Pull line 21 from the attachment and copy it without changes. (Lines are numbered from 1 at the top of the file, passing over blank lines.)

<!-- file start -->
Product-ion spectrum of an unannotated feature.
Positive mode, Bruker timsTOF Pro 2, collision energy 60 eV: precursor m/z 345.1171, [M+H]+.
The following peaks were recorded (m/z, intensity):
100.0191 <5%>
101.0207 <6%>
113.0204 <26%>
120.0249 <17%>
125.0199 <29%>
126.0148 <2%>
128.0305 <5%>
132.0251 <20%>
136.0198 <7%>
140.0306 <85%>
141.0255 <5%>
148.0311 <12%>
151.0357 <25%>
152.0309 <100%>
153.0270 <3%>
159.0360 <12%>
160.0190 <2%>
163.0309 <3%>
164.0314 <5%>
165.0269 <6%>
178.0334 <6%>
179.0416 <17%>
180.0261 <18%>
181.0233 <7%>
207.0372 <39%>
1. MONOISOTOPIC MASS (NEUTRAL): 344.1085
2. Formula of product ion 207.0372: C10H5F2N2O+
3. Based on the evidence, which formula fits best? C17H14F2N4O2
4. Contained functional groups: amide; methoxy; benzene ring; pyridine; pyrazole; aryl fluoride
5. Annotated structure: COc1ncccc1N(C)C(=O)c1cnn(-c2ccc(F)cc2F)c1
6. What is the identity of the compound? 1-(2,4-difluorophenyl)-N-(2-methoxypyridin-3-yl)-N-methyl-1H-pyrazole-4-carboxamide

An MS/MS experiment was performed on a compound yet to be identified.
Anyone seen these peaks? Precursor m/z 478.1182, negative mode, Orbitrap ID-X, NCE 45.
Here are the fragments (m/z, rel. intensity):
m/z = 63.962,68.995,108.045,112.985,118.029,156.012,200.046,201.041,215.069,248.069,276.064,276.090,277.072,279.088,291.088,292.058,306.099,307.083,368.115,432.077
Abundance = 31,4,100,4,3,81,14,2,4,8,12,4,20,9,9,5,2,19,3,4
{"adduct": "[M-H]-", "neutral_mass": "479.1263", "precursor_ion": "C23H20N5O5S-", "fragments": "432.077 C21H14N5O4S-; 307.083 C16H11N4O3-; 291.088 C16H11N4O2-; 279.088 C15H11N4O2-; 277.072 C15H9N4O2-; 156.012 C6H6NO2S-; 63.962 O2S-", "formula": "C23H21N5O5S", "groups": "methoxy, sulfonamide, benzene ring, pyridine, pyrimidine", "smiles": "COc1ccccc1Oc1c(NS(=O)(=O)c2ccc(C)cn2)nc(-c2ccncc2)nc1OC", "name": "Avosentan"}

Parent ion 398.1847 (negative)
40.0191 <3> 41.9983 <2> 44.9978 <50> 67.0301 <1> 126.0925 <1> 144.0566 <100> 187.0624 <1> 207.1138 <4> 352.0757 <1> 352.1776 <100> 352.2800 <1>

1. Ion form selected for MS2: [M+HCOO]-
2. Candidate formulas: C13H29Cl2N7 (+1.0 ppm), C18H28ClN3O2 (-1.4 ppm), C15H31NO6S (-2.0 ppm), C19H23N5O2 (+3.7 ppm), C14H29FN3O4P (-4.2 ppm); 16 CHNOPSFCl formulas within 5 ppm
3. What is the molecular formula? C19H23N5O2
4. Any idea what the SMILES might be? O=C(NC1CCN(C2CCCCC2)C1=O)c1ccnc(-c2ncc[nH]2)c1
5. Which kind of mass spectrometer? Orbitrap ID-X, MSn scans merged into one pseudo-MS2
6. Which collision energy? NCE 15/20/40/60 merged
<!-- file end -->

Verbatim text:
163.0309 <3%>